Seed people are saying the 2018 harvest season was one of the toughest in decades on seed quality across parts of Western Canada. If you do have seed make sure it’s germination tested before seeding, and if you haven’t lined up certified seed you might be disappointed — certain crop types and varieties may not be available.
Snow, cold and wet conditions during much of the past September and October harvest really did a number on certified seed production through much of the central and northern Prairie regions.
Morgan Webb, owner of Seed Check Technologies at Leduc, Alta., near Edmonton says the quality is the worst he has seen in more than two decades of testing seed. While Ward Oatway, president of the Alberta Seed Growers Association, who farms at Clive, northeast of Red Deer, says farmers who haven’t already booked their seed may find seed for some cereals in particular difficult to find.
Seed produced across the southern Prairies generally has pretty good quality, however, in central and northern areas that experienced “almost three different winters” over the fall months, poor seed quality is certainly an issue.
“It is the worst season I have seen in more than 25 years of testing seed,” says Webb. “Germination rates are terrible.” Due to relatively dry growing conditions during crop flower, the level of seed-borne diseases is quite low, but seed germination and vigour rates are another matter.
Webb says seed quality in crops across the southern Prairies is quite good, for the most part. “Germination rates and vigour tests show great quality,” he says. “However, because it was quite dry across these areas, seeds tend to be thin and light.” Webb says it is particularly important to perform a 1,000-kernel seed count and weight (rather than the bushels-per-acre estimate) before seeding this spring. He recommends farmers use online seeding rate calculators to help determine a proper seeding rate.
Hard frost and freezing at different times during September to November took a toll on seed quality. Any crops harvested early, or crops that missed the snow and freezing temperatures weren’t affected.
Peas and canola largely OK
Oatway says pea seed supplies are generally good since pulse crops tend to be harvested earlier, and much of the hybrid canola seed is produced in southern Prairie regions, so supplies shouldn’t be greatly affected.
On his own farm at Clive, he managed to get peas, hard red spring wheat and barley harvested before the early onset of winter. But his fields of Canadian Prairie Spring Wheat seed were hit hard by snow and frost.
Cereal seed supplies from around Wetaskiwin in central Alberta and north appear to be the hardest hit, says Oatway. He says there have been many calls from people looking for barley and oat seed and it is extremely limited. “Cereal crops tend to be harvested later so those seed supplies were hit hard,” he says.
Certified canola, wheat, and barley seed need a germination test level of at least 85 per cent to be considered No. 1, while peas, durum and hulless barley need a germination rate of 80 per cent to be certified No. 1. Vigour test rates, when measured by percentage, should be in about the same range. The certified No. 2 seed germination rates are 75 and 70 per cent, respectively.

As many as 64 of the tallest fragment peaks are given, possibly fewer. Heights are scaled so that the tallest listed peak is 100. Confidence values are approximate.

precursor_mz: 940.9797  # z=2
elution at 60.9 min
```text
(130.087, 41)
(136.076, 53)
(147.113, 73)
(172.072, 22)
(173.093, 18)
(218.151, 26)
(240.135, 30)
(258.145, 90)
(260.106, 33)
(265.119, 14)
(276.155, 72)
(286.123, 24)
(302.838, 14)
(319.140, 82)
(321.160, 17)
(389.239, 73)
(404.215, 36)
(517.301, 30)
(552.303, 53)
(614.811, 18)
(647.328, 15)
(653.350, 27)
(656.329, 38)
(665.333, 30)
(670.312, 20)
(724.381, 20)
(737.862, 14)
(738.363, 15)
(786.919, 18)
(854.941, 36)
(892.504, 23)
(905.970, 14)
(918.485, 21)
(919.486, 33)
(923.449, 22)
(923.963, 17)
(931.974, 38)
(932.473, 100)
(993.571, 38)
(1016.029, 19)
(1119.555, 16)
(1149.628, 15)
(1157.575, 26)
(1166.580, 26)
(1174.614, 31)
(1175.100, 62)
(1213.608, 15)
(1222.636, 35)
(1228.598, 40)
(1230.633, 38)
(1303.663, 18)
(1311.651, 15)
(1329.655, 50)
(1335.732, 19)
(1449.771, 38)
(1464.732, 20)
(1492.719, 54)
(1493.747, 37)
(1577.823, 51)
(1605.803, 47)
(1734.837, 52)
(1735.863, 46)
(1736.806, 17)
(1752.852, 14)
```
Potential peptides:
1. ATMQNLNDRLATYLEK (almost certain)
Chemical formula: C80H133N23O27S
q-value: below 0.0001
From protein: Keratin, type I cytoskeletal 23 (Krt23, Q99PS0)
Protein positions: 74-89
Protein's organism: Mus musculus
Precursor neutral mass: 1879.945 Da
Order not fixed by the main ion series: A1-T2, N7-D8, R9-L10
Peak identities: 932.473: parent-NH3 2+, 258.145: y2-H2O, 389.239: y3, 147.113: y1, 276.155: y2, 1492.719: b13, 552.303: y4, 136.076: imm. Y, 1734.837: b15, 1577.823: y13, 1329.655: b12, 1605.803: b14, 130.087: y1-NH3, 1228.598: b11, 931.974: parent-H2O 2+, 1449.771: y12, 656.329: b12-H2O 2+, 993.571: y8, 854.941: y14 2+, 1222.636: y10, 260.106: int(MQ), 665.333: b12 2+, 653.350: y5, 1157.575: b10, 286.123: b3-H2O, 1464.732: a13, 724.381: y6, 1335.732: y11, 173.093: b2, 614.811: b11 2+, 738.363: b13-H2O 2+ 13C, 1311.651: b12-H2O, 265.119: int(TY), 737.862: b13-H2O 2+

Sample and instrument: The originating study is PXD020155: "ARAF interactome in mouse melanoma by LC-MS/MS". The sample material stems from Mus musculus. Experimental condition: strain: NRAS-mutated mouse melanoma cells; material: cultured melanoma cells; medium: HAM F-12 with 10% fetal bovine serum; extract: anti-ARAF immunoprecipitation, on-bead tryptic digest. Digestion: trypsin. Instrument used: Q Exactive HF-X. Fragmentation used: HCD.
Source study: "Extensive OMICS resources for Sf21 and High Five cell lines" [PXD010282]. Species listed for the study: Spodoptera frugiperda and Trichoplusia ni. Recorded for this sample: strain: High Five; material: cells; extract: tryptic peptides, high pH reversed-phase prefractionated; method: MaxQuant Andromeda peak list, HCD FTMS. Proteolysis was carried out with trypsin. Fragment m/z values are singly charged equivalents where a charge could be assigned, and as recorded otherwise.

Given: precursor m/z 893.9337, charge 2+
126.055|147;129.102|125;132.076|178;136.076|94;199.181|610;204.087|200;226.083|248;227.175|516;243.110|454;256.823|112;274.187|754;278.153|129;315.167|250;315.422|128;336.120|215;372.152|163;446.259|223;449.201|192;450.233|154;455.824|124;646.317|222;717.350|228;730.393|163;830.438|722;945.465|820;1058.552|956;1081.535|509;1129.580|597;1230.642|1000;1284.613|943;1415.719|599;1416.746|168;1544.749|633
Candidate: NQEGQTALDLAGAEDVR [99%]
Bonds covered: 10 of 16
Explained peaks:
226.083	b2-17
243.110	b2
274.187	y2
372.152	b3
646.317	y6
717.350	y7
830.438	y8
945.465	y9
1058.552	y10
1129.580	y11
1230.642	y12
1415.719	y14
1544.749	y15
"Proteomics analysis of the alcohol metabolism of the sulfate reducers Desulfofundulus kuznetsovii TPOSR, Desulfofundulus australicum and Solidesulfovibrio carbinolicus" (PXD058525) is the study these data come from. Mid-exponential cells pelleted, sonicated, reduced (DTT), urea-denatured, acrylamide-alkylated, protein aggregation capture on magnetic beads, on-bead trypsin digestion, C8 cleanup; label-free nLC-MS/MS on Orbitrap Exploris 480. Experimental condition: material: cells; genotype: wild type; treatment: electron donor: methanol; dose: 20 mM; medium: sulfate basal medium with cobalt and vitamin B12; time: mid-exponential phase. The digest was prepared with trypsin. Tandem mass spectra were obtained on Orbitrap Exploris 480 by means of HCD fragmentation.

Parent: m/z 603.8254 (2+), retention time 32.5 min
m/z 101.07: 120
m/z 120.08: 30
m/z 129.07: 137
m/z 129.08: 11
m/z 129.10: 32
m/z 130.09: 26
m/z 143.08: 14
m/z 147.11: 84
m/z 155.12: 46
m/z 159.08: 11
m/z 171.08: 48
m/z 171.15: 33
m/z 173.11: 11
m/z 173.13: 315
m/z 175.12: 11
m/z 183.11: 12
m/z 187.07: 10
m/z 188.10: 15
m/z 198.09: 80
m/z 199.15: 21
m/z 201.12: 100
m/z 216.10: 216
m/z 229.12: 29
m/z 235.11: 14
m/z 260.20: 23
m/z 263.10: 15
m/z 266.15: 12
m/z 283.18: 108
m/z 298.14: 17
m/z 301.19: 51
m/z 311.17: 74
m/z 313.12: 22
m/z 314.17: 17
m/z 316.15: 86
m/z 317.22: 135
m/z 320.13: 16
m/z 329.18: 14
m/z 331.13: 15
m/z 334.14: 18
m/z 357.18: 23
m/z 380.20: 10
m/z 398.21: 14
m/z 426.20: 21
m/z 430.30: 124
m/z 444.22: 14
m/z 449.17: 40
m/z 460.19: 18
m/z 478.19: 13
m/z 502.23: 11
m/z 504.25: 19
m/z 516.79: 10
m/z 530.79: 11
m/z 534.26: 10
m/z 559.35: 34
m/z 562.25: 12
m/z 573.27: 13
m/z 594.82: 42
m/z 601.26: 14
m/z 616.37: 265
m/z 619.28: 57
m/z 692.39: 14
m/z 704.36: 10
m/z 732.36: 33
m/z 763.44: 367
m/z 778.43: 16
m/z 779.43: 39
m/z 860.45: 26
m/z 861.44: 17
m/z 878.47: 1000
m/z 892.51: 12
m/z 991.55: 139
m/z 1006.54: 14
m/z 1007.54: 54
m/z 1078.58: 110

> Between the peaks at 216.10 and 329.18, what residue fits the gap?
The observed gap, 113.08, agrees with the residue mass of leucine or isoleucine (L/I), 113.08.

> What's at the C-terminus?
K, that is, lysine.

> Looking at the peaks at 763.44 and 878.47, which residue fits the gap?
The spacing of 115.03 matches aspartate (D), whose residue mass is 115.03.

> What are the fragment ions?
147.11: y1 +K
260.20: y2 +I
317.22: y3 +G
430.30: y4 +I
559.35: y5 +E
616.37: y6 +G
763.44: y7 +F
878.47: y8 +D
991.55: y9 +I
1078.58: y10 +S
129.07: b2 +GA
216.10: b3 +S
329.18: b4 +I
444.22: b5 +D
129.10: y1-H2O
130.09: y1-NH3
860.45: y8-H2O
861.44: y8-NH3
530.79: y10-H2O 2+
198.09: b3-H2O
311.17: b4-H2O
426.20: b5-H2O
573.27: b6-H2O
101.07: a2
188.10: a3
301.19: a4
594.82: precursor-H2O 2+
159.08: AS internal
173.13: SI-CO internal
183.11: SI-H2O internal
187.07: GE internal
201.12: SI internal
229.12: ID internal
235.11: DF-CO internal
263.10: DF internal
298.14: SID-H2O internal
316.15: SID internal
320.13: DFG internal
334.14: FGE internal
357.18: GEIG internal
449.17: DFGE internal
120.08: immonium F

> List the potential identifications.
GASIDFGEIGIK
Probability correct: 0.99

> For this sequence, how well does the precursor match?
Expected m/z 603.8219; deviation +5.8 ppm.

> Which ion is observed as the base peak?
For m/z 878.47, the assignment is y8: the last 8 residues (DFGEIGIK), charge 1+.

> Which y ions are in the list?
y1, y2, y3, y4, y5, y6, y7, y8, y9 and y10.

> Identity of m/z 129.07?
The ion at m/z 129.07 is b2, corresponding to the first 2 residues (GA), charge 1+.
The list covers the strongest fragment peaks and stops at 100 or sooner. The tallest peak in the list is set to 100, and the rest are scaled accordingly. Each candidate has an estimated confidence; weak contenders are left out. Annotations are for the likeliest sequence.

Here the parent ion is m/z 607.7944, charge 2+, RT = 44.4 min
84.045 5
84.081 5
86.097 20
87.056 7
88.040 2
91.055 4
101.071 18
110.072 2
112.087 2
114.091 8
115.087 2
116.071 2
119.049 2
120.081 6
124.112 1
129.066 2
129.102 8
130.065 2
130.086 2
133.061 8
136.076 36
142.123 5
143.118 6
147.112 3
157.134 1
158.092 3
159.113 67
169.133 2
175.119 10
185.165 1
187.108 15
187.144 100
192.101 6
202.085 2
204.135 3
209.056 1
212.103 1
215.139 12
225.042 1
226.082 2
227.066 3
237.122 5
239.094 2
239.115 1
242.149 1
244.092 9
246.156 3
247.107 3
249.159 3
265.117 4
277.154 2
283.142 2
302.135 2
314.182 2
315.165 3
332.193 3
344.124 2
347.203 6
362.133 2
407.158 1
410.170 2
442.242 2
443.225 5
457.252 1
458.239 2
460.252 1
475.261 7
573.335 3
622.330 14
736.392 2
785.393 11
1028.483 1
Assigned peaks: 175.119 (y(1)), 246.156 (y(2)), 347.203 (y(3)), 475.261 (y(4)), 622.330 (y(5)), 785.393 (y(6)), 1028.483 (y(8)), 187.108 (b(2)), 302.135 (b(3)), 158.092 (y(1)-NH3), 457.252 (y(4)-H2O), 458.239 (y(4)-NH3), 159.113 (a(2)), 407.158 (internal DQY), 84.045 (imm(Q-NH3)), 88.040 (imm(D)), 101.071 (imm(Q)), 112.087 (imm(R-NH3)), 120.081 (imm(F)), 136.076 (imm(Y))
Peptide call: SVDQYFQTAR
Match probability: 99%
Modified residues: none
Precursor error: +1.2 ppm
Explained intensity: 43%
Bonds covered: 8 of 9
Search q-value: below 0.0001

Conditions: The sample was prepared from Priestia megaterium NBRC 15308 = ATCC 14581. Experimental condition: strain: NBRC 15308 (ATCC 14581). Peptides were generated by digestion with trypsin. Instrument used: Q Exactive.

“Most years farmers would never see certified No. 2 seed but this year they might because of limited seed supply among some crop types,” says Webb.
Seed batches with lower germination and vigour rates will still grow, but farmers need to adjust seeding rates accordingly. If the germination rate is 85 per cent, in theory the seeding rate should be increased by 15 per cent. Again, the online calculators can help farmers calculate a seeding rate based on several factors including 1,000 kernel weight, targeted plant density, and estimated seedling mortality rates.
Certified seed comes with an identified germination and vigour rate on the label. If producers are growing their own saved seed, it should be tested, says Webb.
“That would be my recommendation every year, but particularly in a year like this it is crucial,” he says. Just because seeds may visually look good, that is no guarantee of quality.
“Many crops last fall froze hard and then they got wet and froze again, so there can be varying degrees of sprouting happening inside the seed which isn’t always visible on the outside of the kernel,” he says. “Sprouting not only affects germination rate, but also seed vigour.”
Due to the stresses seed crops faced last fall, quality can continue to decline over winter. If a producer happened to have bin-run seed germination tested last December, for example, it would be worthwhile to have it tested again before seeding in May. And using home germination tests doesn’t always provide a true picture either, says Webb. The wet, cold conditions might have caused harvest dormancy, which means the seed might not germinate, but could still be quite viable once dormancy is broken. Seed test labs can evaluate that.
“One of the biggest mistakes is in not having seed properly tested,” says Webb. “It is one of the most affordable inputs in helping producers optimize yield and profits.”